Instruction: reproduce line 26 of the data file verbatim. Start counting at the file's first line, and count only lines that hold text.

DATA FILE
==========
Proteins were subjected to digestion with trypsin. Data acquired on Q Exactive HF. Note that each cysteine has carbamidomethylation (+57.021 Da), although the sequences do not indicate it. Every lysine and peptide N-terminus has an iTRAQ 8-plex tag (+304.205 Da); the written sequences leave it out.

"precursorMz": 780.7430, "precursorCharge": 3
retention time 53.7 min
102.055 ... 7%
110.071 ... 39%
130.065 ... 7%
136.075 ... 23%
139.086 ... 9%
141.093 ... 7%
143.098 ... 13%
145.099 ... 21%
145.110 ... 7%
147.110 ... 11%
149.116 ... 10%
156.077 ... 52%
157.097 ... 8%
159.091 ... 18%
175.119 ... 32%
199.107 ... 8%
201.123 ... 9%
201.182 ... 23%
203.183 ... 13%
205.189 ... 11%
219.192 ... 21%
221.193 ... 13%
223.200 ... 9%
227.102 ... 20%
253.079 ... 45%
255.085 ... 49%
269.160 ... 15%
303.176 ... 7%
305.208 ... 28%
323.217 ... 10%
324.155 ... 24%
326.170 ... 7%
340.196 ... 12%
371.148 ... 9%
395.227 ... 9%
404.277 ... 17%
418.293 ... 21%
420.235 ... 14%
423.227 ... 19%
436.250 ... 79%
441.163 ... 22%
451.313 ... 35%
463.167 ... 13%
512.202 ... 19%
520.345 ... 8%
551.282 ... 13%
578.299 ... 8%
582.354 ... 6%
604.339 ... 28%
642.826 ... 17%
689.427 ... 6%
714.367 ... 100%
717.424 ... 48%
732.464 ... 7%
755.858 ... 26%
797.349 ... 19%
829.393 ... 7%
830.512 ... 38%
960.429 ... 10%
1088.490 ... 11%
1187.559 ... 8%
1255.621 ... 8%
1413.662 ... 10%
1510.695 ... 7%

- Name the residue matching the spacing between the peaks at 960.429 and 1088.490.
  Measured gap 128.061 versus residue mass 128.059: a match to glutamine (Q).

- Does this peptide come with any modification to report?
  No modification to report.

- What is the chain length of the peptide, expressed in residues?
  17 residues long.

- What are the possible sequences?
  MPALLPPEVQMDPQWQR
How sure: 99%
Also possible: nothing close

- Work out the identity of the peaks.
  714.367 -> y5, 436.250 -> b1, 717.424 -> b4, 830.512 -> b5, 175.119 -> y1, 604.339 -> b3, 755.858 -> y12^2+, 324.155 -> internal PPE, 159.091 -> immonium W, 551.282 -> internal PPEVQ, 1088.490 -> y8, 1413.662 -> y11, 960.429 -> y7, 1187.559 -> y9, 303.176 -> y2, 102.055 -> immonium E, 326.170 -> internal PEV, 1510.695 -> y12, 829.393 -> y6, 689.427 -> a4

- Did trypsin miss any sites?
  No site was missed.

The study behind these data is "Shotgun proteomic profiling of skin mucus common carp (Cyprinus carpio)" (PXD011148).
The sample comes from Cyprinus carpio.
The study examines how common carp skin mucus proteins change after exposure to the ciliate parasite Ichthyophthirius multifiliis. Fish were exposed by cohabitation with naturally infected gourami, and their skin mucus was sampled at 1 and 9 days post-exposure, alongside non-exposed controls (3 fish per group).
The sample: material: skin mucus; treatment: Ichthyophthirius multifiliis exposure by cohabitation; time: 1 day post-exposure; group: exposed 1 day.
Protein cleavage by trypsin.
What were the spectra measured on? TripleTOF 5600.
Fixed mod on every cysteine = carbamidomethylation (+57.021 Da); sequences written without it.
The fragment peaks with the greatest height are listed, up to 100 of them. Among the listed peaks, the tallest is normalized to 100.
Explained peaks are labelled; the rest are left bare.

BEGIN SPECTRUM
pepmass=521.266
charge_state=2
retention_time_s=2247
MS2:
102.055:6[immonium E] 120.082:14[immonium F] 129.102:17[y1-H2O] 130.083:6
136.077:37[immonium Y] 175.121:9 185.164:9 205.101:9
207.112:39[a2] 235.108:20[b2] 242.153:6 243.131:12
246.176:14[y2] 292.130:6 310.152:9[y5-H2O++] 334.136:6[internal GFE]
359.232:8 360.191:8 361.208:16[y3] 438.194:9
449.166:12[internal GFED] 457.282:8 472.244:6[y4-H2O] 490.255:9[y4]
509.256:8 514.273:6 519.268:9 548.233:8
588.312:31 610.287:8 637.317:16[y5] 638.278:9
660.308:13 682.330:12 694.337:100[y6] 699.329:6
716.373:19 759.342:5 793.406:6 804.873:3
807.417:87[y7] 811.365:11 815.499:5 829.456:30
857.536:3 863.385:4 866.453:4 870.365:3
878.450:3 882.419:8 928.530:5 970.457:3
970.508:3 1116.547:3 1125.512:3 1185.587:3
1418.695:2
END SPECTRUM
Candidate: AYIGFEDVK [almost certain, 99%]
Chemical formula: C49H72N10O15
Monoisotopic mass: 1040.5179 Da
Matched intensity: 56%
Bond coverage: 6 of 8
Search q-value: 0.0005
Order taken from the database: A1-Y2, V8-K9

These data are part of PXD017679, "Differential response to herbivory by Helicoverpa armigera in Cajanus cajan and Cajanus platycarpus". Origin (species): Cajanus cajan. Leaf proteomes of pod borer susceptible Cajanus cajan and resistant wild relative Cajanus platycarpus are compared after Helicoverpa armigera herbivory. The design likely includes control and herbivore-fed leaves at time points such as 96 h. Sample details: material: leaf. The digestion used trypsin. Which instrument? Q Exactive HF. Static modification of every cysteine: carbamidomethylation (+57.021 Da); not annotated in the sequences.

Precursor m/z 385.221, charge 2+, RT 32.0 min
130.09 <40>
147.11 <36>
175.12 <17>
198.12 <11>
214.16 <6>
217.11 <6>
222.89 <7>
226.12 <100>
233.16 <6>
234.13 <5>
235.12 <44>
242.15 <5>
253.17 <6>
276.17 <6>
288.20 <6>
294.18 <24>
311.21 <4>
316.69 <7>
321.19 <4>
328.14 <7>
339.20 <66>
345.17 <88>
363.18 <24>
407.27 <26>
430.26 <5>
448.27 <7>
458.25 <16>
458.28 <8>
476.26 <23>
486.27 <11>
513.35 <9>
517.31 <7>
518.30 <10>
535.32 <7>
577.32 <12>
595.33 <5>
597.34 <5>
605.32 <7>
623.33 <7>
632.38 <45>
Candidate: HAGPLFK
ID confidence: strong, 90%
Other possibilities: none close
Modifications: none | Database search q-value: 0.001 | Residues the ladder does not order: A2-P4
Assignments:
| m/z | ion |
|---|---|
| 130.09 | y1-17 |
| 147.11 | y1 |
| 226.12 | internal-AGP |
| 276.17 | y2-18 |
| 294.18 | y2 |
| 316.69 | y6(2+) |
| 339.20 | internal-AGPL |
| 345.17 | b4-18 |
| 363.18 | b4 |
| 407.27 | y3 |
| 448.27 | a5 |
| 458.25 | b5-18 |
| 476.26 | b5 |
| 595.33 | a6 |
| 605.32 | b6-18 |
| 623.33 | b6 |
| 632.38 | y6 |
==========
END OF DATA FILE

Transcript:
223.200 ... 9%